We know, we know, a lot of you were getting worried that what with all the changes here at Heeb, and our long absence, that Jewdar was no longer providing cutting-edge commentary for this great nation’s semi-literate Semites. Fear not. Although the earlier part of the summer was occupied by moving Jewdar’s mother to NYC from our Dairy State homeland, and the second part was occupied by spending my days feeling like we’d been kicked in the nuts, courtesy of a pulled groin suffered during the aforementioned move, Andy Pettitte has inspired us, and we are now ready to work through the pain, and do what we do best. We knew that after such a long hiatus, our devoted readers are expecting something big, and Jewdar doesn’t intend to disappoint. We presume that you’ve all been following the NYC mosque brouhaha, and, like all good Americans, are hoping that someone in the media will tell you what to believe. Well, wait no longer—Jewdar has evaluated all the arguments made on all sides, and is prepared to tell you all you need to know to properly love America.
1. “Mosque at Ground Zero”—Right off the bat, the anti-mosque crowd has a problem. The mosque is actually two blocks from Ground Zero (perhaps they are confusing it with the actual Muslim prayer room that was in the WTC). This may not mean much in parts of the United States where there are mall parking lots larger than some New York neighborhoods, but in Manhattan, real estate is measured by inches, not acres, and two blocks makes all the difference in the world. A mosque two blocks from Ground Zero can be considered at Ground Zero when a tenement on 98th Street can be considered on the Upper East Side and not East Harlem.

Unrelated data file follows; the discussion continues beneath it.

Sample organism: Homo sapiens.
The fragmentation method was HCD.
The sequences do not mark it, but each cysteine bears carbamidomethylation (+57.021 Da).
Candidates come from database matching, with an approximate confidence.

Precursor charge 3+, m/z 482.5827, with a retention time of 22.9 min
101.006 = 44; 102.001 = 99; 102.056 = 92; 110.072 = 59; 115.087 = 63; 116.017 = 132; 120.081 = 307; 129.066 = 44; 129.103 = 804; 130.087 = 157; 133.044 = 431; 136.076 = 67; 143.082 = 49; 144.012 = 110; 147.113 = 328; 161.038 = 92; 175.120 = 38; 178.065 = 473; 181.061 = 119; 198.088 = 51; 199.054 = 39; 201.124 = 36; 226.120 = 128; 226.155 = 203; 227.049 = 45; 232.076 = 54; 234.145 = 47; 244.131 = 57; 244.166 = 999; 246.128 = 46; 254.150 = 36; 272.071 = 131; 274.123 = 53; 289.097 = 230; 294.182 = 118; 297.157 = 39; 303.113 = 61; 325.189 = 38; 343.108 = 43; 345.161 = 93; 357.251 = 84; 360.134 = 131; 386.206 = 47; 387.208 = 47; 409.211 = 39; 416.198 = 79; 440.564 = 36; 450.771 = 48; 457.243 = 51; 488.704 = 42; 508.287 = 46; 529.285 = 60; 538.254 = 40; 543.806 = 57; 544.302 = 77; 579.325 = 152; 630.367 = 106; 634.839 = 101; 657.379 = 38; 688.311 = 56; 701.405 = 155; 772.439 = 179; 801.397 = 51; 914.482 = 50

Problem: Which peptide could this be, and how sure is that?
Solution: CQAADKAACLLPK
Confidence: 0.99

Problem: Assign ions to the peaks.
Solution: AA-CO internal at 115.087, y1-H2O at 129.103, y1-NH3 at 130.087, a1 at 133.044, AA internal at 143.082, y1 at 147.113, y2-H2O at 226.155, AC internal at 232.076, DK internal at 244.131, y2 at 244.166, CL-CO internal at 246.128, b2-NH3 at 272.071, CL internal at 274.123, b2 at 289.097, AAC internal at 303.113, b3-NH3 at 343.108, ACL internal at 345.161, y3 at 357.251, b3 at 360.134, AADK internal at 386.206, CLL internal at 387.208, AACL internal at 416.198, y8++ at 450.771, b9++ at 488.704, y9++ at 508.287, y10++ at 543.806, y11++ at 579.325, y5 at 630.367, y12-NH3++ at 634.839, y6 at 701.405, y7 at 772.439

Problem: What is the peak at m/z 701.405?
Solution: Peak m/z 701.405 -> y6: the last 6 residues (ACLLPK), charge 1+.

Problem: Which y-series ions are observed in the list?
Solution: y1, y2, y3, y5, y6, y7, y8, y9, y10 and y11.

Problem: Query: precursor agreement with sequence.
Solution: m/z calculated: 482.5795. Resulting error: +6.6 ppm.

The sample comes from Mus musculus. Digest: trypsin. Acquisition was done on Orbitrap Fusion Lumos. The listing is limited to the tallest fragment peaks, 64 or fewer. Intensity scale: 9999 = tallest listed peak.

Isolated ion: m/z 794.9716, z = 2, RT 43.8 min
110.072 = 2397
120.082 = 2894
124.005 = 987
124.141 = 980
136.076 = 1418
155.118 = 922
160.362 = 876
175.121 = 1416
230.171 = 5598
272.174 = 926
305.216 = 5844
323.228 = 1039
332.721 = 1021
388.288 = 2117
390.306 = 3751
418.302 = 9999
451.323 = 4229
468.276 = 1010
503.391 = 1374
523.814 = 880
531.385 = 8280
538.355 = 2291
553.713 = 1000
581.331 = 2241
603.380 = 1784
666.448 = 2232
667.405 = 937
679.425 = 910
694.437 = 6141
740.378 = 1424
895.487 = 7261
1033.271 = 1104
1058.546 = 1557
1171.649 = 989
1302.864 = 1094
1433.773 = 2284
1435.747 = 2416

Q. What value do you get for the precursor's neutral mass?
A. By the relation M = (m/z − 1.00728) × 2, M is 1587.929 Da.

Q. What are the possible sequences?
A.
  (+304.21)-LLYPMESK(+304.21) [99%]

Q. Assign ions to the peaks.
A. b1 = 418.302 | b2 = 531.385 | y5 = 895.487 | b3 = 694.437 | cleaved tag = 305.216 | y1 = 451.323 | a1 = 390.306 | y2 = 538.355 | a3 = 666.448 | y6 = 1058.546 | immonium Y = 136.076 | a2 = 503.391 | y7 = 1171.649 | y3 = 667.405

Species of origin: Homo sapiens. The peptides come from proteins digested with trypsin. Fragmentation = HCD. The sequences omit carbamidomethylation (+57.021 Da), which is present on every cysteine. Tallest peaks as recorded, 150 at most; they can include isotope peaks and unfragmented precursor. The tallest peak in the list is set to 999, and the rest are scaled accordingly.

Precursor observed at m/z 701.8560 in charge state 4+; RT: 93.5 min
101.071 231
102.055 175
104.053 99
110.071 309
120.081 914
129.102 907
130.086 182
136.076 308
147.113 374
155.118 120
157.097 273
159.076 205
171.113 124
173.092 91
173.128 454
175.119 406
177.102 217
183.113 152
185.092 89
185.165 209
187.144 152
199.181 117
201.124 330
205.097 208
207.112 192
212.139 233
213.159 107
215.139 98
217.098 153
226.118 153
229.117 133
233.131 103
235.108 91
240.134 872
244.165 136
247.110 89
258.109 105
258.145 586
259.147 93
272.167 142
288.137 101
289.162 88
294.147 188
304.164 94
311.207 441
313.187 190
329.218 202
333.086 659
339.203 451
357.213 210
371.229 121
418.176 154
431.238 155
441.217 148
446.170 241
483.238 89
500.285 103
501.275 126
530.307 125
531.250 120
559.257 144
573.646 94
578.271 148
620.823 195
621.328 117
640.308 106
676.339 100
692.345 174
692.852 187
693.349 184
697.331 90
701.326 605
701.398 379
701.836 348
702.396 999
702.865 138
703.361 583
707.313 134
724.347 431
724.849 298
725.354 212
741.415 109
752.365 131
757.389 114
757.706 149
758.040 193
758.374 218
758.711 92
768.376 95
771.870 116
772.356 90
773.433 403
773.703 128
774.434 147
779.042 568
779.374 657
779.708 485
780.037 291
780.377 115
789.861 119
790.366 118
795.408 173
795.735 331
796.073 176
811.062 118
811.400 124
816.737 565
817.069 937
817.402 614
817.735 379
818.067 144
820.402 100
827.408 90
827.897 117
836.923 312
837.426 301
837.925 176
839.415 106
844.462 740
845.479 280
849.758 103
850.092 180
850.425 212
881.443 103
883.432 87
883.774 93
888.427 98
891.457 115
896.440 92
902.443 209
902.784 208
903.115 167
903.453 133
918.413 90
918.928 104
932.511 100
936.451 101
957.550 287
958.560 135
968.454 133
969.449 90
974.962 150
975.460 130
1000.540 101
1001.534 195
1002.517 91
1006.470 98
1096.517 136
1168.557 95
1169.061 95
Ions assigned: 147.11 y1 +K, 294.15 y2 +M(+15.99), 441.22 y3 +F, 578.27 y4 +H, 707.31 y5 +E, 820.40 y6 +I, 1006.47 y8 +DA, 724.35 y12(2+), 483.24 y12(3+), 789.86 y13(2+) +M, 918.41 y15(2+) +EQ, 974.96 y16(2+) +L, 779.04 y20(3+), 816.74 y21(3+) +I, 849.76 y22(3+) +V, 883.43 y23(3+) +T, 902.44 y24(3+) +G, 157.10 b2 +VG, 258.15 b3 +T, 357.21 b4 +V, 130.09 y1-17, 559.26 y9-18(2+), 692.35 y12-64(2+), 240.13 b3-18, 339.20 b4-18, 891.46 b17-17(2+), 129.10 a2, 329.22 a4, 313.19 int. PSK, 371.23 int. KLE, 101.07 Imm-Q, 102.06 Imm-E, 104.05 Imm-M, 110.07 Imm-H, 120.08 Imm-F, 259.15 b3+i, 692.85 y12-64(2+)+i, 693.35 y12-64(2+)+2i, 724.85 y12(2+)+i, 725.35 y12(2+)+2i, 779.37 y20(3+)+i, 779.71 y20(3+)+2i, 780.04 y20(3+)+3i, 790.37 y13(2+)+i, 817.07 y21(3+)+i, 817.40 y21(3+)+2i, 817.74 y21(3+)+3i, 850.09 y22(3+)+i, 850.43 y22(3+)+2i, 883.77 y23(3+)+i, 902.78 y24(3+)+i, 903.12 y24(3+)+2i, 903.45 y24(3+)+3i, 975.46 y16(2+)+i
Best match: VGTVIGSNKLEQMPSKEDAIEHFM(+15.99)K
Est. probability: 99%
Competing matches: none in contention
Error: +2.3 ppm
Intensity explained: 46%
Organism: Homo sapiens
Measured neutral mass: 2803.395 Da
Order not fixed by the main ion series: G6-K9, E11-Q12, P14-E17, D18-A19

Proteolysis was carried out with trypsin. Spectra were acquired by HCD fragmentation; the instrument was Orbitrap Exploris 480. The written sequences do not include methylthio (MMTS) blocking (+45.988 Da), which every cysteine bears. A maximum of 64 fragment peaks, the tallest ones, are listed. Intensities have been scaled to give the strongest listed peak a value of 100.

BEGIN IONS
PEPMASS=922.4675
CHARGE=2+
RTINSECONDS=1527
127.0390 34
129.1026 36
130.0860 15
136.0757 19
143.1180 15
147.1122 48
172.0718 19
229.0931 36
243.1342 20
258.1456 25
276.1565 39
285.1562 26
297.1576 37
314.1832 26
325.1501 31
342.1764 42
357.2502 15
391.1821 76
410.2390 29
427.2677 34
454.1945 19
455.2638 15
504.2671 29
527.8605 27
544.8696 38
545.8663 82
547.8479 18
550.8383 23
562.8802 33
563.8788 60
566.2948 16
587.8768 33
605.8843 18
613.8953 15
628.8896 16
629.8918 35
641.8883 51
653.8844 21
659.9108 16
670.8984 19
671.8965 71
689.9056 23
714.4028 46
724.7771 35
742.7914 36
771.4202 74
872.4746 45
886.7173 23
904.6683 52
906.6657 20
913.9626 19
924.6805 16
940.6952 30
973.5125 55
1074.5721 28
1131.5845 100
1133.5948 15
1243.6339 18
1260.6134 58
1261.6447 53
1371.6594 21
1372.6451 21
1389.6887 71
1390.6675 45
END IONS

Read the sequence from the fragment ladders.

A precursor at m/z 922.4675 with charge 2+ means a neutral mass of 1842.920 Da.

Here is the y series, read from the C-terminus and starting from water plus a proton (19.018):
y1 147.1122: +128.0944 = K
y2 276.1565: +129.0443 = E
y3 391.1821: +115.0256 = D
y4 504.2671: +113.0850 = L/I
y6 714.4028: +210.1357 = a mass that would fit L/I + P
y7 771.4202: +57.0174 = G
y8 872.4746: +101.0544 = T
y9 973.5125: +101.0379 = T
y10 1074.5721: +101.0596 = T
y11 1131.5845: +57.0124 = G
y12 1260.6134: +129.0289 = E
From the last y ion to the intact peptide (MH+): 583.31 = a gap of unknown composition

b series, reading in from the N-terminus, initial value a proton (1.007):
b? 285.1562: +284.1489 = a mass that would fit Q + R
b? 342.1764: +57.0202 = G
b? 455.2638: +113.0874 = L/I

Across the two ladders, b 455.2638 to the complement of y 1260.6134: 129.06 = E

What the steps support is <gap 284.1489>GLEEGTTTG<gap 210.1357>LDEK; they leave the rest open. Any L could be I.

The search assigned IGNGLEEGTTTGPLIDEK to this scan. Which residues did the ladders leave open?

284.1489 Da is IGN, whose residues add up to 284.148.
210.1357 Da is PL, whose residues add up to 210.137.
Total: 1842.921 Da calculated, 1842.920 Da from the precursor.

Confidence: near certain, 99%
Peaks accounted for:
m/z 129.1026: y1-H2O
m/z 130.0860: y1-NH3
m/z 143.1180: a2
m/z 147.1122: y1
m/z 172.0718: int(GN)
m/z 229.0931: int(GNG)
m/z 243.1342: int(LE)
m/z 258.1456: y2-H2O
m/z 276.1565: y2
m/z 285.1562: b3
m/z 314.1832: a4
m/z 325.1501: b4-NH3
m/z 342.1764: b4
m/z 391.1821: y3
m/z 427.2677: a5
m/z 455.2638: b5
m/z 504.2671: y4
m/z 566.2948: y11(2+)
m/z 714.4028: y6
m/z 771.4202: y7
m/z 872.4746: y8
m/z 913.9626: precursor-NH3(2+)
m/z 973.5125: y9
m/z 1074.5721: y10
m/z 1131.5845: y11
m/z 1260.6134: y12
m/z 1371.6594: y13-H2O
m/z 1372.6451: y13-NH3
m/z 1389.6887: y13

2. “Islam is a religion of peace”—Let us accept that no religion, with the possible exception of that of the Amish, is a religion of peace (and even with them, just watch what happens if you call those bare-lipped bastards Old Order Mennonites). That said, certain historical developments have made Islam much less a religion of peace than a few other religions that come to mind. This has very little to do with the inherent traits of these religions themselves than the changes that have taken place in the Western world since the 16th century. The reason why the Catholic Church no longer runs Inquisitions is because they can’t, not because Catholicism is inherently opposed to such things (you know, what with them initiating them and all). There are no shortage of Orthodox Jews who would be very happy to open up a great big can of genocide on the Palestinians, and not see anything in that which would challenge their own smug sense of moral superiority. What keeps them from doing it isn’t the Torah (which they cite as their authority for aforementioned genocide), but those pesky secular Israelis in power, with their milk-and-meat meals and modern notions of human rights. And even some of the Dalai Lama’s previous incarnations, before the age of celebrity Buddhists, were homicidal monsters, who, in one case, killed not only a government minister who offended him, but the man’s reincarnation (a small boy) as well.. So is Islam a religion of peace? No, but let the Muslims run through a few centuries of Reformation, Scientific Revolution, and Enlightenment (or at least hook up with Richard Gere), and who knows what might happen? In the meantime, the phrase “Islam is a religion of peace” is one that should strap on a suicide bomb belt with an overly sensitive trigger mechanism.